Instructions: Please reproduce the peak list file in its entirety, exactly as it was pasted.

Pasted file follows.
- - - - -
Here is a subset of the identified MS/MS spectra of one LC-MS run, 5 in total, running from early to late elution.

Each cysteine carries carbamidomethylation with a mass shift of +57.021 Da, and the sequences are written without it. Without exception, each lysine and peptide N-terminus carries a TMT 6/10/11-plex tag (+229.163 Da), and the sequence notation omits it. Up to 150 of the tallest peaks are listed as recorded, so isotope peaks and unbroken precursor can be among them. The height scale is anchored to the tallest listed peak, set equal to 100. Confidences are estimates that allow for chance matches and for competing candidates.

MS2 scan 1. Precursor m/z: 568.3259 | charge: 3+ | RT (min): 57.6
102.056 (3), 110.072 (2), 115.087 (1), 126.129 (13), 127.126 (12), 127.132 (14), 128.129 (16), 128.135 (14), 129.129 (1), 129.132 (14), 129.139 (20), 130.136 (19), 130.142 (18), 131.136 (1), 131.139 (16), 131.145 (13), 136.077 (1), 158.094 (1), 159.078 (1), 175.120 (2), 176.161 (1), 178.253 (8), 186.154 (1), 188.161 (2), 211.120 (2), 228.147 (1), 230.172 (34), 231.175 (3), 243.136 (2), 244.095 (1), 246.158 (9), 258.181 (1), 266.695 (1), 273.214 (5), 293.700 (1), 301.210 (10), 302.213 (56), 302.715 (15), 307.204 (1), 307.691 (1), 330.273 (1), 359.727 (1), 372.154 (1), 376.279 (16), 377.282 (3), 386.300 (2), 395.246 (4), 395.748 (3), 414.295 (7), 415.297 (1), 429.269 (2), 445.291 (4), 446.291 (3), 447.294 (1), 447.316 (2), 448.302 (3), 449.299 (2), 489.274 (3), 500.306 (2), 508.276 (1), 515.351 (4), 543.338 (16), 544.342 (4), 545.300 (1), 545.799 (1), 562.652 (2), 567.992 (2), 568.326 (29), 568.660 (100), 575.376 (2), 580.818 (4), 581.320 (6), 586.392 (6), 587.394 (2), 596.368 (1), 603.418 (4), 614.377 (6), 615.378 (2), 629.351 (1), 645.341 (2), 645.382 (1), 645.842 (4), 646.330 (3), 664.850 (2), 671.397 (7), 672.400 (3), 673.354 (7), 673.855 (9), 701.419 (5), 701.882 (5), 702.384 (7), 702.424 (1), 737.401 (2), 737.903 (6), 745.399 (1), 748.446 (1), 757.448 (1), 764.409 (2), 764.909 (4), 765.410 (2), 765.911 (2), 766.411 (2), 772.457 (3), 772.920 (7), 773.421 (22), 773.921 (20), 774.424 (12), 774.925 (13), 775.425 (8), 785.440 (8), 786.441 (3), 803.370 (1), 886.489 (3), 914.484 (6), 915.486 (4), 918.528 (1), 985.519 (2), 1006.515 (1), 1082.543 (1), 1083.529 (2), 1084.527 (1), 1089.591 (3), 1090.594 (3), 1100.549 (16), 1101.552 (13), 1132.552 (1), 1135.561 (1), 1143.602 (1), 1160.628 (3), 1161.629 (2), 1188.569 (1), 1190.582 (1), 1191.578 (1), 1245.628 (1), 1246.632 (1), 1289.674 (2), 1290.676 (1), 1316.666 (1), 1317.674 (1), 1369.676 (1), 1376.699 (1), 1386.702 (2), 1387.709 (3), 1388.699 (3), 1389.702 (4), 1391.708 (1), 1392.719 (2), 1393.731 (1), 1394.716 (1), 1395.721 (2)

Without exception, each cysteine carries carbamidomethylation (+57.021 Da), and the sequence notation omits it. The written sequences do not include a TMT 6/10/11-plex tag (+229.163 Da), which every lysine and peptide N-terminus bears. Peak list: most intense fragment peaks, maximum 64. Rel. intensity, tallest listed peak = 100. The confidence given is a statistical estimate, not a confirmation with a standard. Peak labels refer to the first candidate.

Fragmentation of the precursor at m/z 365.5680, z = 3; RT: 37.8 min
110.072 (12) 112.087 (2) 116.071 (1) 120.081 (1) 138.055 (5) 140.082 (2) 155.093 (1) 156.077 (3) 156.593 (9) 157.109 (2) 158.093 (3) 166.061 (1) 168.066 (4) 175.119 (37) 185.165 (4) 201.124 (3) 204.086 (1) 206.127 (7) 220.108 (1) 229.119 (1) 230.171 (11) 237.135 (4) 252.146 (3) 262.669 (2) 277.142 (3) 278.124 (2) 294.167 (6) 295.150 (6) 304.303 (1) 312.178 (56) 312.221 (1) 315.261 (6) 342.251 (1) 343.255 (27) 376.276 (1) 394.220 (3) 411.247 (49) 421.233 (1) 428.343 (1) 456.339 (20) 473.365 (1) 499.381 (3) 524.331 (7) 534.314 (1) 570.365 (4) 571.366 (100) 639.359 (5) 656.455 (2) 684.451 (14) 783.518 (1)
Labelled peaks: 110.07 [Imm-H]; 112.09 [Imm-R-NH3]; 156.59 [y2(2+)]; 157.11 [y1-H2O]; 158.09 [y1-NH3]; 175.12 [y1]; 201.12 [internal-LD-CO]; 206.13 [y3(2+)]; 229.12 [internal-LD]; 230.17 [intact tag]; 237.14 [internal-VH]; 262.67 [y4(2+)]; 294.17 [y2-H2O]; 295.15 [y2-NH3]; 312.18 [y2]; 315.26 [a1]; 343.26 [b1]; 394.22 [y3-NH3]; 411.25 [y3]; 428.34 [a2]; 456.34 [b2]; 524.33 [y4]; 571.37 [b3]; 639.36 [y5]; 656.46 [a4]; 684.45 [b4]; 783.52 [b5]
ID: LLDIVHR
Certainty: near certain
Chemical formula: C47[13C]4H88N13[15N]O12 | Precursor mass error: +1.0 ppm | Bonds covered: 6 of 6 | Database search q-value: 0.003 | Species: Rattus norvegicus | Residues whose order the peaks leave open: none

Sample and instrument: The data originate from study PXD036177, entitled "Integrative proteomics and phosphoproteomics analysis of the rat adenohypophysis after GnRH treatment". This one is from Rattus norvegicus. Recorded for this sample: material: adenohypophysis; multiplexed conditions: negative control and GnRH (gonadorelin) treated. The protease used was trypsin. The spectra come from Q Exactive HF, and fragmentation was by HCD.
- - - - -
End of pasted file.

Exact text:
Here is a subset of the identified MS/MS spectra of one LC-MS run, 5 in total, running from early to late elution.

Each cysteine carries carbamidomethylation with a mass shift of +57.021 Da, and the sequences are written without it. Without exception, each lysine and peptide N-terminus carries a TMT 6/10/11-plex tag (+229.163 Da), and the sequence notation omits it. Up to 150 of the tallest peaks are listed as recorded, so isotope peaks and unbroken precursor can be among them. The height scale is anchored to the tallest listed peak, set equal to 100. Confidences are estimates that allow for chance matches and for competing candidates.

MS2 scan 1. Precursor m/z: 568.3259 | charge: 3+ | RT (min): 57.6
102.056 (3), 110.072 (2), 115.087 (1), 126.129 (13), 127.126 (12), 127.132 (14), 128.129 (16), 128.135 (14), 129.129 (1), 129.132 (14), 129.139 (20), 130.136 (19), 130.142 (18), 131.136 (1), 131.139 (16), 131.145 (13), 136.077 (1), 158.094 (1), 159.078 (1), 175.120 (2), 176.161 (1), 178.253 (8), 186.154 (1), 188.161 (2), 211.120 (2), 228.147 (1), 230.172 (34), 231.175 (3), 243.136 (2), 244.095 (1), 246.158 (9), 258.181 (1), 266.695 (1), 273.214 (5), 293.700 (1), 301.210 (10), 302.213 (56), 302.715 (15), 307.204 (1), 307.691 (1), 330.273 (1), 359.727 (1), 372.154 (1), 376.279 (16), 377.282 (3), 386.300 (2), 395.246 (4), 395.748 (3), 414.295 (7), 415.297 (1), 429.269 (2), 445.291 (4), 446.291 (3), 447.294 (1), 447.316 (2), 448.302 (3), 449.299 (2), 489.274 (3), 500.306 (2), 508.276 (1), 515.351 (4), 543.338 (16), 544.342 (4), 545.300 (1), 545.799 (1), 562.652 (2), 567.992 (2), 568.326 (29), 568.660 (100), 575.376 (2), 580.818 (4), 581.320 (6), 586.392 (6), 587.394 (2), 596.368 (1), 603.418 (4), 614.377 (6), 615.378 (2), 629.351 (1), 645.341 (2), 645.382 (1), 645.842 (4), 646.330 (3), 664.850 (2), 671.397 (7), 672.400 (3), 673.354 (7), 673.855 (9), 701.419 (5), 701.882 (5), 702.384 (7), 702.424 (1), 737.401 (2), 737.903 (6), 745.399 (1), 748.446 (1), 757.448 (1), 764.409 (2), 764.909 (4), 765.410 (2), 765.911 (2), 766.411 (2), 772.457 (3), 772.920 (7), 773.421 (22), 773.921 (20), 774.424 (12), 774.925 (13), 775.425 (8), 785.440 (8), 786.441 (3), 803.370 (1), 886.489 (3), 914.484 (6), 915.486 (4), 918.528 (1), 985.519 (2), 1006.515 (1), 1082.543 (1), 1083.529 (2), 1084.527 (1), 1089.591 (3), 1090.594 (3), 1100.549 (16), 1101.552 (13), 1132.552 (1), 1135.561 (1), 1143.602 (1), 1160.628 (3), 1161.629 (2), 1188.569 (1), 1190.582 (1), 1191.578 (1), 1245.628 (1), 1246.632 (1), 1289.674 (2), 1290.676 (1), 1316.666 (1), 1317.674 (1), 1369.676 (1), 1376.699 (1), 1386.702 (2), 1387.709 (3), 1388.699 (3), 1389.702 (4), 1391.708 (1), 1392.719 (2), 1393.731 (1), 1394.716 (1), 1395.721 (2)

Without exception, each cysteine carries carbamidomethylation (+57.021 Da), and the sequence notation omits it. The written sequences do not include a TMT 6/10/11-plex tag (+229.163 Da), which every lysine and peptide N-terminus bears. Peak list: most intense fragment peaks, maximum 64. Rel. intensity, tallest listed peak = 100. The confidence given is a statistical estimate, not a confirmation with a standard. Peak labels refer to the first candidate.

Fragmentation of the precursor at m/z 365.5680, z = 3; RT: 37.8 min
110.072 (12) 112.087 (2) 116.071 (1) 120.081 (1) 138.055 (5) 140.082 (2) 155.093 (1) 156.077 (3) 156.593 (9) 157.109 (2) 158.093 (3) 166.061 (1) 168.066 (4) 175.119 (37) 185.165 (4) 201.124 (3) 204.086 (1) 206.127 (7) 220.108 (1) 229.119 (1) 230.171 (11) 237.135 (4) 252.146 (3) 262.669 (2) 277.142 (3) 278.124 (2) 294.167 (6) 295.150 (6) 304.303 (1) 312.178 (56) 312.221 (1) 315.261 (6) 342.251 (1) 343.255 (27) 376.276 (1) 394.220 (3) 411.247 (49) 421.233 (1) 428.343 (1) 456.339 (20) 473.365 (1) 499.381 (3) 524.331 (7) 534.314 (1) 570.365 (4) 571.366 (100) 639.359 (5) 656.455 (2) 684.451 (14) 783.518 (1)
Labelled peaks: 110.07 [Imm-H]; 112.09 [Imm-R-NH3]; 156.59 [y2(2+)]; 157.11 [y1-H2O]; 158.09 [y1-NH3]; 175.12 [y1]; 201.12 [internal-LD-CO]; 206.13 [y3(2+)]; 229.12 [internal-LD]; 230.17 [intact tag]; 237.14 [internal-VH]; 262.67 [y4(2+)]; 294.17 [y2-H2O]; 295.15 [y2-NH3]; 312.18 [y2]; 315.26 [a1]; 343.26 [b1]; 394.22 [y3-NH3]; 411.25 [y3]; 428.34 [a2]; 456.34 [b2]; 524.33 [y4]; 571.37 [b3]; 639.36 [y5]; 656.46 [a4]; 684.45 [b4]; 783.52 [b5]
ID: LLDIVHR
Certainty: near certain
Chemical formula: C47[13C]4H88N13[15N]O12 | Precursor mass error: +1.0 ppm | Bonds covered: 6 of 6 | Database search q-value: 0.003 | Species: Rattus norvegicus | Residues whose order the peaks leave open: none

Sample and instrument: The data originate from study PXD036177, entitled "Integrative proteomics and phosphoproteomics analysis of the rat adenohypophysis after GnRH treatment". This one is from Rattus norvegicus. Recorded for this sample: material: adenohypophysis; multiplexed conditions: negative control and GnRH (gonadorelin) treated. The protease used was trypsin. The spectra come from Q Exactive HF, and fragmentation was by HCD.